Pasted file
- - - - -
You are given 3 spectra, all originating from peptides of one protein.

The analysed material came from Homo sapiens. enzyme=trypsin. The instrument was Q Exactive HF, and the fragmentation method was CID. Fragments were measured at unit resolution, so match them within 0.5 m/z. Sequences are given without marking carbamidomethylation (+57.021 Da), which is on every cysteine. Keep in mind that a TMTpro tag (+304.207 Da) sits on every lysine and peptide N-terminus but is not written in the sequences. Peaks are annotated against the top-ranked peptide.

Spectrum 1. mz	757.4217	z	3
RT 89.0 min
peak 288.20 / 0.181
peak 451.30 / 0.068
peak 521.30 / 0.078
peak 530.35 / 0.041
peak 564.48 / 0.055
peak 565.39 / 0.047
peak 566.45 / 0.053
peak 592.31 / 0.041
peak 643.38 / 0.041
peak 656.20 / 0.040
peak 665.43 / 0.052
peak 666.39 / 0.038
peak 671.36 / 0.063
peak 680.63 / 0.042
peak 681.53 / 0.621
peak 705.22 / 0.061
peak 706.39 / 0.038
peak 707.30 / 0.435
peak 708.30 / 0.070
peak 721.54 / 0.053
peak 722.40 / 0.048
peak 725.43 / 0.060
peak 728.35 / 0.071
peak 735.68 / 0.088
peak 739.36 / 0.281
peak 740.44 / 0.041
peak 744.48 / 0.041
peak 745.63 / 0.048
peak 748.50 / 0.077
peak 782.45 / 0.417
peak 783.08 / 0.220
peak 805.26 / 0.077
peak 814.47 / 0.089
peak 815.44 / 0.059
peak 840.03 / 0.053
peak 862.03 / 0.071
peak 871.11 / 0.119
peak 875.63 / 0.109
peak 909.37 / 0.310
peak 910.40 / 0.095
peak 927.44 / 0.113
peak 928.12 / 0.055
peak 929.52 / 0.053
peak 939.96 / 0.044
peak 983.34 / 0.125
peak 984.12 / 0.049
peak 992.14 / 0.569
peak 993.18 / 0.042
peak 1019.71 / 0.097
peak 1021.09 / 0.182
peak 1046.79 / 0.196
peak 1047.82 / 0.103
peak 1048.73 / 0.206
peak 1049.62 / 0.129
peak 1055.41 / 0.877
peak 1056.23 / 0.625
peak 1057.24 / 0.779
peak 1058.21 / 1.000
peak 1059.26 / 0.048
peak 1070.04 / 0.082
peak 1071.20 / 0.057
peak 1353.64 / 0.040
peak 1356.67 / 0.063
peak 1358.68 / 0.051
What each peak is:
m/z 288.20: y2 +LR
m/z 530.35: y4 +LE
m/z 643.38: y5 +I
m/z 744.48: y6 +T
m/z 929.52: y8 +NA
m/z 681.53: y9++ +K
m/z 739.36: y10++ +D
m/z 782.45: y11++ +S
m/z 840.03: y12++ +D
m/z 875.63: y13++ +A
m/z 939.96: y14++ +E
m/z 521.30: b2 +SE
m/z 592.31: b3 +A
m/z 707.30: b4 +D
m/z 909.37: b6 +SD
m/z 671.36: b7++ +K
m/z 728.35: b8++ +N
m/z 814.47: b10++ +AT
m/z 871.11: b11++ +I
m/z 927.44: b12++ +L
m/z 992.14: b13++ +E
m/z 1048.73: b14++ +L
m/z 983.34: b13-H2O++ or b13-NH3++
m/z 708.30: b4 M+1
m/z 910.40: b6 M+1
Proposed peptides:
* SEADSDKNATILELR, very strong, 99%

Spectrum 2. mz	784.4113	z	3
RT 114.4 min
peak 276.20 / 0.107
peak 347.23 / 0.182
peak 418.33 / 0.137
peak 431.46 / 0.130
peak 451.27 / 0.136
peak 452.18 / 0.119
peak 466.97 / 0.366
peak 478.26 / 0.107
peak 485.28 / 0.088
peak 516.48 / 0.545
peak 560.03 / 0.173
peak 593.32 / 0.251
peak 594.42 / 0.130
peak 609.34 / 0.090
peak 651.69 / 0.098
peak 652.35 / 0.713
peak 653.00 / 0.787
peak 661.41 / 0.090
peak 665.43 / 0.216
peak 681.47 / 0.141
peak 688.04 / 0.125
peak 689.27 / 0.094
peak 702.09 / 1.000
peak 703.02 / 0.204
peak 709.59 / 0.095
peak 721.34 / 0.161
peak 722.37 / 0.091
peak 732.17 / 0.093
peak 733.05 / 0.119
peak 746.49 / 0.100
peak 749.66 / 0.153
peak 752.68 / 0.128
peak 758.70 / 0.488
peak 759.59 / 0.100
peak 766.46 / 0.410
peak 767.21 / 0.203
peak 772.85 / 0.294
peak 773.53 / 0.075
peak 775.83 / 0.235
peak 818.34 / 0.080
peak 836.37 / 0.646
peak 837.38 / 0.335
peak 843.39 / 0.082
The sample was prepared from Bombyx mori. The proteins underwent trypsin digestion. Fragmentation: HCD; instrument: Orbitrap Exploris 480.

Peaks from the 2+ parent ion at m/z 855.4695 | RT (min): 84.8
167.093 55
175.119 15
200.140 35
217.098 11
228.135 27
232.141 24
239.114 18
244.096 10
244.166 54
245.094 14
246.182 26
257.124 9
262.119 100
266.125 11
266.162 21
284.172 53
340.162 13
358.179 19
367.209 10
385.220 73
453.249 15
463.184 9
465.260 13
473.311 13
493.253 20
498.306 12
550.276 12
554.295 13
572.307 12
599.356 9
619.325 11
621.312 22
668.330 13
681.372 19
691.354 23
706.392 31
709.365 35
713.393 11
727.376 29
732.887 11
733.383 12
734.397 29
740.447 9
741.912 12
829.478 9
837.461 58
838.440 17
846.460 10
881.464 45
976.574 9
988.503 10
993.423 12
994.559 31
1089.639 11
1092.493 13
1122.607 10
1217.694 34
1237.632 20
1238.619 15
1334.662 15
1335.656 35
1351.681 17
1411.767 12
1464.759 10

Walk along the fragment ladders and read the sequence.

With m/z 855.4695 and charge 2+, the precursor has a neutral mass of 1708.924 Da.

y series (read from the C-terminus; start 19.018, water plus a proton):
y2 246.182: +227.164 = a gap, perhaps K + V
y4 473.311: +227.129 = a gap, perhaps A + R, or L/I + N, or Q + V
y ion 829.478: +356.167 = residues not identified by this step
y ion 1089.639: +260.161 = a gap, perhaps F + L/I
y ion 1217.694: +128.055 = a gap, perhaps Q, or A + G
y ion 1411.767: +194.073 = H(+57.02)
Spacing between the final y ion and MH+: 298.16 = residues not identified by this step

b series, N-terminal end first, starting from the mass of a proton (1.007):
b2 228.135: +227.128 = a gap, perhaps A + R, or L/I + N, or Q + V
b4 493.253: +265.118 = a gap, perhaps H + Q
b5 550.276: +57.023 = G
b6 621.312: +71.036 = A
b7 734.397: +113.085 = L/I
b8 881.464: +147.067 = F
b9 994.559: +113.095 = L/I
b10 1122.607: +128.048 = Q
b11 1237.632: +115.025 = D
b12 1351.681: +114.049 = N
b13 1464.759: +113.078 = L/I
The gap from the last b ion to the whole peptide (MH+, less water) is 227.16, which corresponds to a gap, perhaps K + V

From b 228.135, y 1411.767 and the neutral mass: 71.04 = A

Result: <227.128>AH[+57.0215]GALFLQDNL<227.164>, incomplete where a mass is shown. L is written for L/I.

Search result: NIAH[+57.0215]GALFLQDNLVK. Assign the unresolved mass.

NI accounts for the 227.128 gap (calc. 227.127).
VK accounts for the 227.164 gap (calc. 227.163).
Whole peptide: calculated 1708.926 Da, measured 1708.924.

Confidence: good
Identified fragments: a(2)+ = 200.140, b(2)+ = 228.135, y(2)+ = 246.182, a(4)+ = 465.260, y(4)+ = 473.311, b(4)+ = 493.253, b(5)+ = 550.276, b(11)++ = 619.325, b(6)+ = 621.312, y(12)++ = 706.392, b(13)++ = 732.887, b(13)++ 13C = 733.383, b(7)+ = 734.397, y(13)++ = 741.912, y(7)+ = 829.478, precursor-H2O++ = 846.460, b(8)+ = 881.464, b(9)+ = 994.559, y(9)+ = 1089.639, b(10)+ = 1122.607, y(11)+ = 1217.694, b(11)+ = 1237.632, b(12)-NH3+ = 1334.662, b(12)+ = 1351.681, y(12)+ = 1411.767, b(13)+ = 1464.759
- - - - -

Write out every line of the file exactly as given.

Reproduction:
You are given 3 spectra, all originating from peptides of one protein.

The analysed material came from Homo sapiens. enzyme=trypsin. The instrument was Q Exactive HF, and the fragmentation method was CID. Fragments were measured at unit resolution, so match them within 0.5 m/z. Sequences are given without marking carbamidomethylation (+57.021 Da), which is on every cysteine. Keep in mind that a TMTpro tag (+304.207 Da) sits on every lysine and peptide N-terminus but is not written in the sequences. Peaks are annotated against the top-ranked peptide.

Spectrum 1. mz	757.4217	z	3
RT 89.0 min
peak 288.20 / 0.181
peak 451.30 / 0.068
peak 521.30 / 0.078
peak 530.35 / 0.041
peak 564.48 / 0.055
peak 565.39 / 0.047
peak 566.45 / 0.053
peak 592.31 / 0.041
peak 643.38 / 0.041
peak 656.20 / 0.040
peak 665.43 / 0.052
peak 666.39 / 0.038
peak 671.36 / 0.063
peak 680.63 / 0.042
peak 681.53 / 0.621
peak 705.22 / 0.061
peak 706.39 / 0.038
peak 707.30 / 0.435
peak 708.30 / 0.070
peak 721.54 / 0.053
peak 722.40 / 0.048
peak 725.43 / 0.060
peak 728.35 / 0.071
peak 735.68 / 0.088
peak 739.36 / 0.281
peak 740.44 / 0.041
peak 744.48 / 0.041
peak 745.63 / 0.048
peak 748.50 / 0.077
peak 782.45 / 0.417
peak 783.08 / 0.220
peak 805.26 / 0.077
peak 814.47 / 0.089
peak 815.44 / 0.059
peak 840.03 / 0.053
peak 862.03 / 0.071
peak 871.11 / 0.119
peak 875.63 / 0.109
peak 909.37 / 0.310
peak 910.40 / 0.095
peak 927.44 / 0.113
peak 928.12 / 0.055
peak 929.52 / 0.053
peak 939.96 / 0.044
peak 983.34 / 0.125
peak 984.12 / 0.049
peak 992.14 / 0.569
peak 993.18 / 0.042
peak 1019.71 / 0.097
peak 1021.09 / 0.182
peak 1046.79 / 0.196
peak 1047.82 / 0.103
peak 1048.73 / 0.206
peak 1049.62 / 0.129
peak 1055.41 / 0.877
peak 1056.23 / 0.625
peak 1057.24 / 0.779
peak 1058.21 / 1.000
peak 1059.26 / 0.048
peak 1070.04 / 0.082
peak 1071.20 / 0.057
peak 1353.64 / 0.040
peak 1356.67 / 0.063
peak 1358.68 / 0.051
What each peak is:
m/z 288.20: y2 +LR
m/z 530.35: y4 +LE
m/z 643.38: y5 +I
m/z 744.48: y6 +T
m/z 929.52: y8 +NA
m/z 681.53: y9++ +K
m/z 739.36: y10++ +D
m/z 782.45: y11++ +S
m/z 840.03: y12++ +D
m/z 875.63: y13++ +A
m/z 939.96: y14++ +E
m/z 521.30: b2 +SE
m/z 592.31: b3 +A
m/z 707.30: b4 +D
m/z 909.37: b6 +SD
m/z 671.36: b7++ +K
m/z 728.35: b8++ +N
m/z 814.47: b10++ +AT
m/z 871.11: b11++ +I
m/z 927.44: b12++ +L
m/z 992.14: b13++ +E
m/z 1048.73: b14++ +L
m/z 983.34: b13-H2O++ or b13-NH3++
m/z 708.30: b4 M+1
m/z 910.40: b6 M+1
Proposed peptides:
* SEADSDKNATILELR, very strong, 99%

Spectrum 2. mz	784.4113	z	3
RT 114.4 min
peak 276.20 / 0.107
peak 347.23 / 0.182
peak 418.33 / 0.137
peak 431.46 / 0.130
peak 451.27 / 0.136
peak 452.18 / 0.119
peak 466.97 / 0.366
peak 478.26 / 0.107
peak 485.28 / 0.088
peak 516.48 / 0.545
peak 560.03 / 0.173
peak 593.32 / 0.251
peak 594.42 / 0.130
peak 609.34 / 0.090
peak 651.69 / 0.098
peak 652.35 / 0.713
peak 653.00 / 0.787
peak 661.41 / 0.090
peak 665.43 / 0.216
peak 681.47 / 0.141
peak 688.04 / 0.125
peak 689.27 / 0.094
peak 702.09 / 1.000
peak 703.02 / 0.204
peak 709.59 / 0.095
peak 721.34 / 0.161
peak 722.37 / 0.091
peak 732.17 / 0.093
peak 733.05 / 0.119
peak 746.49 / 0.100
peak 749.66 / 0.153
peak 752.68 / 0.128
peak 758.70 / 0.488
peak 759.59 / 0.100
peak 766.46 / 0.410
peak 767.21 / 0.203
peak 772.85 / 0.294
peak 773.53 / 0.075
peak 775.83 / 0.235
peak 818.34 / 0.080
peak 836.37 / 0.646
peak 837.38 / 0.335
peak 843.39 / 0.082
The sample was prepared from Bombyx mori. The proteins underwent trypsin digestion. Fragmentation: HCD; instrument: Orbitrap Exploris 480.

Peaks from the 2+ parent ion at m/z 855.4695 | RT (min): 84.8
167.093 55
175.119 15
200.140 35
217.098 11
228.135 27
232.141 24
239.114 18
244.096 10
244.166 54
245.094 14
246.182 26
257.124 9
262.119 100
266.125 11
266.162 21
284.172 53
340.162 13
358.179 19
367.209 10
385.220 73
453.249 15
463.184 9
465.260 13
473.311 13
493.253 20
498.306 12
550.276 12
554.295 13
572.307 12
599.356 9
619.325 11
621.312 22
668.330 13
681.372 19
691.354 23
706.392 31
709.365 35
713.393 11
727.376 29
732.887 11
733.383 12
734.397 29
740.447 9
741.912 12
829.478 9
837.461 58
838.440 17
846.460 10
881.464 45
976.574 9
988.503 10
993.423 12
994.559 31
1089.639 11
1092.493 13
1122.607 10
1217.694 34
1237.632 20
1238.619 15
1334.662 15
1335.656 35
1351.681 17
1411.767 12
1464.759 10

Walk along the fragment ladders and read the sequence.

With m/z 855.4695 and charge 2+, the precursor has a neutral mass of 1708.924 Da.

y series (read from the C-terminus; start 19.018, water plus a proton):
y2 246.182: +227.164 = a gap, perhaps K + V
y4 473.311: +227.129 = a gap, perhaps A + R, or L/I + N, or Q + V
y ion 829.478: +356.167 = residues not identified by this step
y ion 1089.639: +260.161 = a gap, perhaps F + L/I
y ion 1217.694: +128.055 = a gap, perhaps Q, or A + G
y ion 1411.767: +194.073 = H(+57.02)
Spacing between the final y ion and MH+: 298.16 = residues not identified by this step

b series, N-terminal end first, starting from the mass of a proton (1.007):
b2 228.135: +227.128 = a gap, perhaps A + R, or L/I + N, or Q + V
b4 493.253: +265.118 = a gap, perhaps H + Q
b5 550.276: +57.023 = G
b6 621.312: +71.036 = A
b7 734.397: +113.085 = L/I
b8 881.464: +147.067 = F
b9 994.559: +113.095 = L/I
b10 1122.607: +128.048 = Q
b11 1237.632: +115.025 = D
b12 1351.681: +114.049 = N
b13 1464.759: +113.078 = L/I
The gap from the last b ion to the whole peptide (MH+, less water) is 227.16, which corresponds to a gap, perhaps K + V

From b 228.135, y 1411.767 and the neutral mass: 71.04 = A

Result: <227.128>AH[+57.0215]GALFLQDNL<227.164>, incomplete where a mass is shown. L is written for L/I.

Search result: NIAH[+57.0215]GALFLQDNLVK. Assign the unresolved mass.

NI accounts for the 227.128 gap (calc. 227.127).
VK accounts for the 227.164 gap (calc. 227.163).
Whole peptide: calculated 1708.926 Da, measured 1708.924.

Confidence: good
Identified fragments: a(2)+ = 200.140, b(2)+ = 228.135, y(2)+ = 246.182, a(4)+ = 465.260, y(4)+ = 473.311, b(4)+ = 493.253, b(5)+ = 550.276, b(11)++ = 619.325, b(6)+ = 621.312, y(12)++ = 706.392, b(13)++ = 732.887, b(13)++ 13C = 733.383, b(7)+ = 734.397, y(13)++ = 741.912, y(7)+ = 829.478, precursor-H2O++ = 846.460, b(8)+ = 881.464, b(9)+ = 994.559, y(9)+ = 1089.639, b(10)+ = 1122.607, y(11)+ = 1217.694, b(11)+ = 1237.632, b(12)-NH3+ = 1334.662, b(12)+ = 1351.681, y(12)+ = 1411.767, b(13)+ = 1464.759